As you know my laptop is broken. That was a Dell XPS M1330 with 2.6Hz Core 2 Duo Processor (6MB), 4GB RAM and nvidia 9400GS AGP. Unlikely the AGP is broken. As that was purchased from USA so I have to send it back to USA to claim my warranty. I have 3years of warranty with accidental care. After this disaster I had purchased a Low-End Desktop (celeron) and that was bad choice. So again I have to change it. I love to work with my photos and videos so a high-end computer was required. To meet my tech-hunger I have purchased this machine. Here is the summary:
System Board: Intel® Desktop Board DG45ID
Processor: Intel Core2 Quad Q6600: 2.4GHz with 8MB Cache Memory
RAM: 8GB, Transend 800MHz FSB
HDD: 320GB, Hitachi 7200RPM with 3Gbps data transfer.
Optical Drive: BenQ Super Wrier DVD3
Monitor: BenQ T221W, 22inch WideScreen
Case: Delux Black Macpro Tower, I have modified the power supply. I simply integrated a Server power system 700W in it with extra Two Fans.
Here goes the details:
As I live in Bangladesh, high-end accessories are not available here. The main problem here is a good casing with good power supply. So first I chose a case which armor is heavy and good looking then I simply changed the built-in power supply with a 700W Server power system. I can’t trust other power supplies. Then I integrate my system board. Here is the feature of my board:
MicroATX (9.60 inches by 9.60 inches [243.84 millimeters by 243.84 millimeters])
Four 240-pin DDR2 SDRAM Dual Inline Memory Module (DIMM) sockets
- Support for DDR2 800/667 MHz DIMMs
- Support for up to 8 GB? of system memory
Intel® High Definition Audio subsystem in the following configuration:
- 8-channel (7.1) audio subsystem with five analog audio outputs and one optical S/PDIF digital audio output using the IDT 92HD73E audio codec
Intel® Graphics Media Accelerator X4500HD onboard graphics subsystem with integrated HDMI + DVI-I display ports
Gigabit (10/100/1000 Mbits/sec) LAN subsystem using the Intel® 82567LF Gigabit Ethernet Controller
- Up to 12 USB 2.0 ports (6 back ports and 6 via headers)
- Six Serial ATA 3.0 Gb/s ports, including 1 eSATA back port with RAID 0, 1, 5, 10 support
- Two IEEE-1394a ports (1 external port, 1 internal header)
- Consumer IR receiver and emitter (via internal headers)
- One serial port via header
- One PCI Express* x16 bus add-in card connector
- Two PCI Express* x1 bus add-in card connectors
- One PCI Conventional* bus add-in card connector
The G45 Express and GMA X4500 HD
The G45 Express chipset is a step up from older Intel-based budget chipsets. It supports front-side bus speeds up to 1333 MHz, PCIe 2.0, DDR2 800 or DDR3 1066, and a whole mess of SATA ports through the ICH10 controller hub. The DG45ID in particular is a DDR2 motherboard, so that somewhat limits our memory bandwidth. It’s pretty small as MicroATX boards go.
There are six SATA ports and no IDE ports at all, so you’ll need to make sure you use a SATA optical drive. There is one PCIe x16 graphics slot, two x1 PCIe expansion slots, and a single PCI slot. Note that this motherboard does not support the really high-wattage Intel processors; the fastest supported chips are the quad-core Q9550 or the dual-core E8500.
Looking at the back plane, we see a whopping six USB ports, firewire, eSATA, five analog audio jacks, a TOSLINK optical audio output, and gigabit Ethernet. There are two digital video outputs—dual-link DVI and HDMI. 7.1 audio is supported through the IDT 92HD73E audio codec.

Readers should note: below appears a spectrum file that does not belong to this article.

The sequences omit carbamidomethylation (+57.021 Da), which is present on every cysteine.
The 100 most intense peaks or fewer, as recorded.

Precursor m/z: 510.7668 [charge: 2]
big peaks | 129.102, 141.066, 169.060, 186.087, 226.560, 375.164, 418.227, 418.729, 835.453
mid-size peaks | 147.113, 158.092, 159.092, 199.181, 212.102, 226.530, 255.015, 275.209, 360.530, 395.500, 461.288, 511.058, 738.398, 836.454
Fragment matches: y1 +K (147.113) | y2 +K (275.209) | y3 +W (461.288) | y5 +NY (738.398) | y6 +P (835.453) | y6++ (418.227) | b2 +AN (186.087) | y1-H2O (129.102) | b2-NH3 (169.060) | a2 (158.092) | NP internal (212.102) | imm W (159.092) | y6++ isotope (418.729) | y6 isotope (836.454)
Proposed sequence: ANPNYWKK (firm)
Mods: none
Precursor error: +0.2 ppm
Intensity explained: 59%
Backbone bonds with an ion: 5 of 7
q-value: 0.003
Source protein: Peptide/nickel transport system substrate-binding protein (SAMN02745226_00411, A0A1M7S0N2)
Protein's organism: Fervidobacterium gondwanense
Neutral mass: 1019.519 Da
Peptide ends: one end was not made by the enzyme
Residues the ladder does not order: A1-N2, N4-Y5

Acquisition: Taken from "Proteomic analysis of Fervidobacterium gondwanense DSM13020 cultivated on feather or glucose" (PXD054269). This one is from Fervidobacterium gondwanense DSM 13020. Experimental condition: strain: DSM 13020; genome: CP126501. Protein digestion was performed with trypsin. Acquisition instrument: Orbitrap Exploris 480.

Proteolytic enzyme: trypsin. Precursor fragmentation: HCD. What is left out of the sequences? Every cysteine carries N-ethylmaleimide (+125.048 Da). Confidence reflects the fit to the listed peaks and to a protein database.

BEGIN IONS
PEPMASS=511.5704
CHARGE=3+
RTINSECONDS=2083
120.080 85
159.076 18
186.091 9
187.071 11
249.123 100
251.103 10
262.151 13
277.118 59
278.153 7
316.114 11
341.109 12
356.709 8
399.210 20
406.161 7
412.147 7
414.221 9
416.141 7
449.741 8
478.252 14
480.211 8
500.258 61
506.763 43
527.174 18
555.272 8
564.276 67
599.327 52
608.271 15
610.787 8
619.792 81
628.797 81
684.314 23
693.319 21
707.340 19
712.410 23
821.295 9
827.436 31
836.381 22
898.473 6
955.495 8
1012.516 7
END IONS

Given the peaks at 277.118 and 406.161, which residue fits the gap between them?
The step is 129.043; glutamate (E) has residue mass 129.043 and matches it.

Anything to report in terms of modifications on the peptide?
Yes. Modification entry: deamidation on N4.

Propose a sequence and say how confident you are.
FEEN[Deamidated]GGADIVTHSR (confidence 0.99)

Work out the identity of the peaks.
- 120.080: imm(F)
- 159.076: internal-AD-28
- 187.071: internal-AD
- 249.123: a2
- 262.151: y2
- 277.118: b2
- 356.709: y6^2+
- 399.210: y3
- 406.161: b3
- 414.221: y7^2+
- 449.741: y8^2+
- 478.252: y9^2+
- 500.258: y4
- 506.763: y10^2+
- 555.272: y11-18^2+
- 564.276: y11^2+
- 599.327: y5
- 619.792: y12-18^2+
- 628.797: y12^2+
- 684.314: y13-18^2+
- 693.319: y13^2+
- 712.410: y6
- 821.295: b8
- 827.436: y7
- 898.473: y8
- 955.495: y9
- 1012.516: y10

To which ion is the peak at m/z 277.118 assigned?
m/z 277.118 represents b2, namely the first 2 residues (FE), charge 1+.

The GMA X4500 HD graphics in the G45 chipset is a relatively minor upgrade to the old GMA 3100/3500 in previous boards. It’s a very similar part, only with 10 unified shader processors instead of 8, running at a higher clock speed. Intel says it’s 2–3 times as fast as the GMA 3100 and as much as 70% faster than the GMA 3500 found on G35-based motherboards.
The X4500 HD is built on a 65nm manufacturing process, as opposed to the 90nm technology used to build the GMA 3xxx. The process shrink is what enabled the extra shader processors and higher clock speed.
Intel claims that the GMA X4500 HD supports DirectX 10, as the GMA 3500 did (with the right driver update). We tried it and it only "sort of" works. It’s far too slow to be usable even in the most forgiving of DX10 titles, and even with all the details turned way down. It’s also a little buggy—the Parallax Occlusion Map test in 3DMark Vantage crashes the system, and we saw little white dots all over the place when running Crysis in DX10 mode (at low settings).
So while DX10 may be a "bullet point" for Intel here, you might as well ignore the fact that it exists. No DX10 title runs well enough to even enable DX10 mode, even if they all ran perfectly (which they don’t).
- The IEE-1394a port is an advantage for me. I can work with my HDCAM h
ere directly. And also the eSATA port is fine. I love it.In Bangladesh all general users use the SATA controller as IDE bridge. They don’t know about the AHCI. The Intel Matrix Storage Device driver can solve this problem on OS Loading time. I did it.As I am using 8GB of RAM so 32bit OS can’t use it all so I am using Windows Vista Ultimate 64Bit.I am enjoying the built-in sound card. It is fantastic. Here is a screen shot!
Screen clipping taken: 10/17/2008, 2:14 PM
I am still not connected any Extra AGP or SoundCard. I am more than happy with the Built-In things.
And the view, My 22inch Wide Screen LCD Monitor. I can see two A4 size paper at same time on it. And I am really enjoying Adobe Photoshop and Camera RAW 4.5 with it. I calibrated it. Thanks goes to intel Gamma.
But there is some problem, intel should add more technical description in the bios setup area. So that user can customize the system comfortably.
Can anyone suggest me how can I build a machine which rating will be 7+? I am still curious on that. Dear Microsoft can you please tell me what is the standard of a 10rated machine? Please don’t suggest I have to purchase a Latest Super Computer.